The much touted dribbling system does not feel like any sort of advancement and not being able to practice moves assures that very few will experience what EA claims it can do. There is absolutely no mid-range game not much reason to attempt outside shooting with default settings. At least offline there is an option to switch to ratings determining shot success instead of timing being factored in. Not having that option online completely wrecks the games there. Unlike NBA Live 10 there is very little off-ball movement without calling plays. And before someone says to adjust sliders to address some issues…there are no sliders.

The biggest issue might be how delayed everything is. By the time a button is pressed, and the animation plays out, opportunities are gone. An open man under the basket? He won’t be by the time the pass arrives. An open shot? It won’t be by the time he rises for it.

Online Play
Once you get past the fact that there’s barely anyone that owns this game so potential opponents are few, the online games can be somewhat fun just in having a human opponent rather than the dull CPU. However the delay to everything is only more pronounced online and there is zero chance to having any success shooting threes or even mid-range shots.

Shot charts at the end of games are all that need to be seen to understand what is happening. Timing shots properly is difficult if not impossible and even when the white flash shows the timing was right wide open shots are missed in frustrating fashion. There is no mid-range game because there is no space for shooters to go up with a clear shot when the delay in passing and shooting allows defenders to be right on them contesting the shots or often blocking them.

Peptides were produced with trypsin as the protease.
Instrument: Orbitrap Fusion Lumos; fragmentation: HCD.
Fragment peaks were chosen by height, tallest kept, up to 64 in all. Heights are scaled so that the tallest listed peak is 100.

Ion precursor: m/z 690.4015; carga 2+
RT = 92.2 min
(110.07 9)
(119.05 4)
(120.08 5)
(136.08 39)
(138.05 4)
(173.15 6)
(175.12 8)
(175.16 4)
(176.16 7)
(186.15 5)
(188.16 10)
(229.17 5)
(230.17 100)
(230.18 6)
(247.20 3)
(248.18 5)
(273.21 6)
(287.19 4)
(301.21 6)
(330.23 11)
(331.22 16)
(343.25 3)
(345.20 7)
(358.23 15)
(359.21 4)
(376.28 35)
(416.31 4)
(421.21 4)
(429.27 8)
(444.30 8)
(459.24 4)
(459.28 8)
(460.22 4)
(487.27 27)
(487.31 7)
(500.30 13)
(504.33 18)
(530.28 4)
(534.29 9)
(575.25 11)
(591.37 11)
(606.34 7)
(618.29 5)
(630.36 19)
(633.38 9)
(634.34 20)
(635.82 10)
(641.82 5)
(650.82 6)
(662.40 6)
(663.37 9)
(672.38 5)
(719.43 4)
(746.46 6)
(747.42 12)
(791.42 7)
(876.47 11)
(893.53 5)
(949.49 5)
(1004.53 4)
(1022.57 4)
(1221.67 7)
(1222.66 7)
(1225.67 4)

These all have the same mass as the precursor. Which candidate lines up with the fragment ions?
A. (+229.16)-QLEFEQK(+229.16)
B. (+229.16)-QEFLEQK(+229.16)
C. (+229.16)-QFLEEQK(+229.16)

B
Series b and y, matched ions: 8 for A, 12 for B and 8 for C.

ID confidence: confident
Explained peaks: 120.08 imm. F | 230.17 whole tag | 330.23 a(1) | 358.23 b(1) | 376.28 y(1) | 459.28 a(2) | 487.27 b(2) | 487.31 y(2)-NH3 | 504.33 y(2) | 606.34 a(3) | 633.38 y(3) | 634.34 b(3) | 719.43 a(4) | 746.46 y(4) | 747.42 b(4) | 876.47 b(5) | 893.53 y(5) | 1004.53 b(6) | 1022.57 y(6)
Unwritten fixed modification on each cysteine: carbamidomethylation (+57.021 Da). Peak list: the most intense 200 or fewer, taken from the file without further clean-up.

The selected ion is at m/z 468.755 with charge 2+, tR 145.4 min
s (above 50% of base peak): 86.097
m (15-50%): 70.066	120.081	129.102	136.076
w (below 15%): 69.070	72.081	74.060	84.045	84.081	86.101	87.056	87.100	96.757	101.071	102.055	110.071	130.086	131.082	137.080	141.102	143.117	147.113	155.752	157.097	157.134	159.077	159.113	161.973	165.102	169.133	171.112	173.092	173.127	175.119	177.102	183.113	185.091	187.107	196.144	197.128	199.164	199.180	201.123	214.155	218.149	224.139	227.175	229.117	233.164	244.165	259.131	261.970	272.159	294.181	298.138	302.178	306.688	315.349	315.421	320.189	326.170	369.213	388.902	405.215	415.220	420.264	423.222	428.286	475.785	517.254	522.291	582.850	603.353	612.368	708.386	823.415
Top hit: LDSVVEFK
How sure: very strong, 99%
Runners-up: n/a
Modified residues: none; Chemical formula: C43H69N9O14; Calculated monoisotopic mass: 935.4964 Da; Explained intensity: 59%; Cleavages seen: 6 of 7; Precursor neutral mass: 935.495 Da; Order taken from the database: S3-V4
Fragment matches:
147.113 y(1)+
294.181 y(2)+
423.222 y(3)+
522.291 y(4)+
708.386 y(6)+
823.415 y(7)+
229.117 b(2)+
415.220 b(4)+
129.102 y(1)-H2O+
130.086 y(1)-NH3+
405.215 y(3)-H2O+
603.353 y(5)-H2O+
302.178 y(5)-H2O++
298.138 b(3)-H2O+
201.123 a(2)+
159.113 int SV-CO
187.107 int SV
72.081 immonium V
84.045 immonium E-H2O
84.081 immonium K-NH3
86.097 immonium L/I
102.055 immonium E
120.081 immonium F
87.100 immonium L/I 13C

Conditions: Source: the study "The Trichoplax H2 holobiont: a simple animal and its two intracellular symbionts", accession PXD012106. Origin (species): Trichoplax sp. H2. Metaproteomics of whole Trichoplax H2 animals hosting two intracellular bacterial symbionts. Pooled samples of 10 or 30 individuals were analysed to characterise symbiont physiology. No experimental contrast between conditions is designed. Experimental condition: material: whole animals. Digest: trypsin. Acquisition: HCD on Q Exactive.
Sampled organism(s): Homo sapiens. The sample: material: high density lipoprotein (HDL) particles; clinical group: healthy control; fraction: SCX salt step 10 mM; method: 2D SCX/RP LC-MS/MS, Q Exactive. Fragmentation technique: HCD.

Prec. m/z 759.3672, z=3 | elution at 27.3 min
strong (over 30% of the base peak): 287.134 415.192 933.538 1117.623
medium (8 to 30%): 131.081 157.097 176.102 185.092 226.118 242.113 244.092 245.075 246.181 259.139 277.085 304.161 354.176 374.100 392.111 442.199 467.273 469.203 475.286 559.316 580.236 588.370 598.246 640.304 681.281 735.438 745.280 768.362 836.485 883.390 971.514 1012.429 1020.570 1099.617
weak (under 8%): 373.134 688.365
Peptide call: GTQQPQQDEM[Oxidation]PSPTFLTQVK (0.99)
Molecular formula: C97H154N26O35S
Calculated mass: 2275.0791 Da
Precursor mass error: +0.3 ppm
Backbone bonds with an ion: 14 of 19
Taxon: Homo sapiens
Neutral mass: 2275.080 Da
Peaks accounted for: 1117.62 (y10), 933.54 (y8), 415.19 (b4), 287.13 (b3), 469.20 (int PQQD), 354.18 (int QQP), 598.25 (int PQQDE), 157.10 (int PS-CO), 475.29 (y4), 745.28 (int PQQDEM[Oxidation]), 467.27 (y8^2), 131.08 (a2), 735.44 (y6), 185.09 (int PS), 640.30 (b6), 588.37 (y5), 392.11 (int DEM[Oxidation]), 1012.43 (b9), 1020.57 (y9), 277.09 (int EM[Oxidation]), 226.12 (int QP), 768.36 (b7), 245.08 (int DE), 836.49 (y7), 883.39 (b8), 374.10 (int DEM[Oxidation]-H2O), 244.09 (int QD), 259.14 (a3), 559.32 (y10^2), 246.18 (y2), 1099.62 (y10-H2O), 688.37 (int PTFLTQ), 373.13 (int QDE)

There is no Online Dynasty, Leagues, or Team Play. The only things EA got right were introducing a seven game series against friends that keeps track of the record and basic Online Seasons. Even then going into the seven game series section in the menu freezes the game so they need to be set up individually and that area avoided.

There really is no questioning that the graphics don’t meet next-gen expectations. Even EA admitted they recognize this. Player faces are often horrendous (just look at LeBron above), some player models are awkward, and animations are outdated and stiff. Seats are left empty along the sidelines. The reflections on the court though are excellent.

All Modes
Career and Dynasty are about as basic and vanilla as they come. Ultimate Team (which could have been intriguing) lacks an Auction House, ability to play friends, complete collections, or set multiple lineups. The BIG Moments, which introduce new scenarios based on events in the NBA, are tedious and unnatural to play and have bugs like the crowd noise disappearing completely for long stretches. Online lacks modes that could have capitalized on the competition’s failure to deliver in that area as well.


The approach to rebooting the NBA Live series required the first year would reestablish some credibility with consumers. It was not able to accomplish even that much. The product has some good ideas behind it but lacks in execution. Now, if there is an NBA Live 15, EA will essentially be starting all over yet again.